Keel Her is Winchester’s Rose Keeler-Schaffeler, and “With Kindness” is a long overdue, full follow-up to her eponymously titled debut album. She hasn’t been inactive since then, with releases of collections of demos finding their way from her London home base to Bandcamp on a fairly regular basis. But with the assistance of former Charlatan Tim Burgess’ O Genesis label, this is her first proper album in over four years and very nice (and more than welcome) it is too.
Rose’s voice is pure and clear, and recalls the wistful melancholy of some of the UK’s better singers of the past half century, including two former front women of Fairport Convention in JudyDyble and the late SandyDenny. I might be on my own with this, but I can also hear some vocal similarity with a less likely kindred DIY spirit in the wonderful LorraineBowen, particularly on some of the more romantic and melodic offerings like ‘Aloof’ and the opening ‘No Control’.
There are 17 tracks on “With Kindness”, many of them
clocking in at little more than a minute to 90 seconds which is a guarantee
that none outstays its welcome. Nothing
here really gets much above midtempo, and that works very much in its favour as
a complete concept. It’s pretty much all Rose’s own work, apart from the
drumming, and was over a year in the writing and recording. There are a few
strategically placed, lightly psychedelic instrumentals such as ‘The Astral
Plane’ and ‘Life Admin’, but it’s the vocal tracks that immediately beg for and
receive your attention – pretty and frequently poignant little glimpses into
Keel Her’s persona, performed in a way that makes the listener feel as though
she or he is eavesdropping on a private and personal musical moment in the
singer-songwriter’s life. As a late
great Small Face precisely put it more than half a century ago, it’s all too
Another commendably warm and wonderful listening experience, “With Kindness” is the kind of album you can plop in your CD player on a hot day, open your windows and allow to envelop your neighbourhood with its warmth and intimacy. If you get a knock on your door from a neighbour, it’s more likely to be to ask what you’re playing than to request that you turn it down or off…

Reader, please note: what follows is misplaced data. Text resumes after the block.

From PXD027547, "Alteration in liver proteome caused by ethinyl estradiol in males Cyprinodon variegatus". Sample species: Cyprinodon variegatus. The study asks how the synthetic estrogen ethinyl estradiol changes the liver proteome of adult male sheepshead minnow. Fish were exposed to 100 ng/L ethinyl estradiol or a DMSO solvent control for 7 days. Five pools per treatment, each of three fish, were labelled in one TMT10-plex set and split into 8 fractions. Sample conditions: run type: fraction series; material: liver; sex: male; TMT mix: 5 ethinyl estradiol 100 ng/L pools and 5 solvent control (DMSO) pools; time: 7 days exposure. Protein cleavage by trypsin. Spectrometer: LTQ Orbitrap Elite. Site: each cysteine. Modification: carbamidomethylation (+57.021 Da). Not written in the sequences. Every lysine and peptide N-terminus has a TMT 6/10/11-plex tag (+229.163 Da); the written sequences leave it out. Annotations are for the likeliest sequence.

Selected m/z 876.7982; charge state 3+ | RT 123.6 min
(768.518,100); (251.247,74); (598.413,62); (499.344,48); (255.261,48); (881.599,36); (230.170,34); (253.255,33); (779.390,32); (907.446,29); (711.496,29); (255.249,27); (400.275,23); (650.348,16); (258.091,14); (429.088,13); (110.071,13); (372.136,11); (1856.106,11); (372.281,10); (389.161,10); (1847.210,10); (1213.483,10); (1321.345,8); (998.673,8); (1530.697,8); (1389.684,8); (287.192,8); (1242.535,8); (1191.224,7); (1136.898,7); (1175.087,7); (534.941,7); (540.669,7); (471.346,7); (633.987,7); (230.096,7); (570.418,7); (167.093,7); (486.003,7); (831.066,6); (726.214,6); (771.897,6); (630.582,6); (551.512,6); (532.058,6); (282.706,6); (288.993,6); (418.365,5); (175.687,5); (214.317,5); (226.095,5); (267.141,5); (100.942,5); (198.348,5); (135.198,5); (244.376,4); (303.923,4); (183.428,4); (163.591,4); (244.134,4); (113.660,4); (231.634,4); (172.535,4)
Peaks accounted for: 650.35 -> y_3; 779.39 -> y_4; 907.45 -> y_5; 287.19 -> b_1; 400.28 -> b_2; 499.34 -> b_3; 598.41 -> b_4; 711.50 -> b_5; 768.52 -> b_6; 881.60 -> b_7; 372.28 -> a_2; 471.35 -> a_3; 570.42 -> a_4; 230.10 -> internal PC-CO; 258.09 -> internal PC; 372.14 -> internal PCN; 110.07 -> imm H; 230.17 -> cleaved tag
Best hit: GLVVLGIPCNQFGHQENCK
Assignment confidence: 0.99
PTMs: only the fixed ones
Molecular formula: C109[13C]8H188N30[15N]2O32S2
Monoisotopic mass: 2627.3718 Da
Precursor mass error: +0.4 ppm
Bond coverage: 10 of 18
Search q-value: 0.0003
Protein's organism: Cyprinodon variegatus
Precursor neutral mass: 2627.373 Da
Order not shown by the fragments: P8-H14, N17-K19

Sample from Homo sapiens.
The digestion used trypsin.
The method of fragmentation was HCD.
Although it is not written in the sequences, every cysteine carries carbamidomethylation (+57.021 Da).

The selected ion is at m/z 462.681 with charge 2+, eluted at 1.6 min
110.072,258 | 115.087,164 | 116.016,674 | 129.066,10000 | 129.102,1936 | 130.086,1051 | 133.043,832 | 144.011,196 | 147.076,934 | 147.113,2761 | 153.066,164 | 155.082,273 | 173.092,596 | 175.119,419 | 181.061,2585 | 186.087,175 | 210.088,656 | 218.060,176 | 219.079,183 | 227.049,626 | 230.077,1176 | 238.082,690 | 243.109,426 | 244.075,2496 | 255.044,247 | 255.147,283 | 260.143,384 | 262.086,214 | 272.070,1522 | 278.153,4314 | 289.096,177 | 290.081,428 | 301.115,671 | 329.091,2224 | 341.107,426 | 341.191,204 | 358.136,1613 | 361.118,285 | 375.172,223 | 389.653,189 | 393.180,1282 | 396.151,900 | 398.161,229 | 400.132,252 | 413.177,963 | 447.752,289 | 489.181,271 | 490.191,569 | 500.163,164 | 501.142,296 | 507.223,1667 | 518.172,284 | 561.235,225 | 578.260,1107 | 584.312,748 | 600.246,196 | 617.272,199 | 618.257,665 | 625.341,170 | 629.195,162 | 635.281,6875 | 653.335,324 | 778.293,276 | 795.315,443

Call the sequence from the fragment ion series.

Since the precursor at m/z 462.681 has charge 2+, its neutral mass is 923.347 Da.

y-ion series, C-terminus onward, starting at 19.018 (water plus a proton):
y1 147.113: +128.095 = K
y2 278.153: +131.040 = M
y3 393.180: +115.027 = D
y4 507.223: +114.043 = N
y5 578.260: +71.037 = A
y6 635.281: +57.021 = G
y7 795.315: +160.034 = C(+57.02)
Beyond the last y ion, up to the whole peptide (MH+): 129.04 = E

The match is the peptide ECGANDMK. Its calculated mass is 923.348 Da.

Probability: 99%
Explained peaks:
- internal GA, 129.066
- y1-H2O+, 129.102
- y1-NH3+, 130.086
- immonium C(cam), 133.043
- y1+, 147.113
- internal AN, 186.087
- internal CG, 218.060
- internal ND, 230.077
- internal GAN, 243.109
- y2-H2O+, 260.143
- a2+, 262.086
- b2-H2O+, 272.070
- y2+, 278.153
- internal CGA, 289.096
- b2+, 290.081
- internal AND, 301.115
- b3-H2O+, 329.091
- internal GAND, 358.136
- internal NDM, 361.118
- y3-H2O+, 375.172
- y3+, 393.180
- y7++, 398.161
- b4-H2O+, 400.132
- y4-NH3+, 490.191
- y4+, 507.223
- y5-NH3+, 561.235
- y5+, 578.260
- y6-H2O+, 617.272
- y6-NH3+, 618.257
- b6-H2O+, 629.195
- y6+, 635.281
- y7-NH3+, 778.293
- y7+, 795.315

Although there’s a physical release in the works, you can
currently hear the whole thing up on Bandcamp (and of course buy it as a
download if you’re not a CD person).
And if you can make it, there’s a gig celebrating the official launch
for the album on Saturday July 6th at New River Studios, Ground Floor Unit E, 199 Eade Road, N4
(nearest trains either Harringay or Stamford Hill)
We’re a little late in bringing this to your attention, as it’s been out since the end of May – but it would be a shame not to highlight one of the best female-fronted albums of 2019.
Mavis Staples made her first recordings in 1953 with
the Staple Singers. She was 13 years old, and had already been fronting her
family group for two years by that time. Although not a Loud Woman in the
‘current’ sense, Mavis’ was always a voice that spoke up – and spoke out – for
equality among humanity, and that’s surely a message for the ages if ever there
The Staple Singers were at the peak of their commercial popularity in the first half of the 1970s. It would be a lie to say that Mavis’ voice has not lost a little of its power in recent years. Heck, she’s 80 years old. Nobody in the world sounds as good at 80 as they did at 35. She’s still unmistakably Mavis. That is what matters above all and if you can’t deal with that, you’re probably not reading this anyway.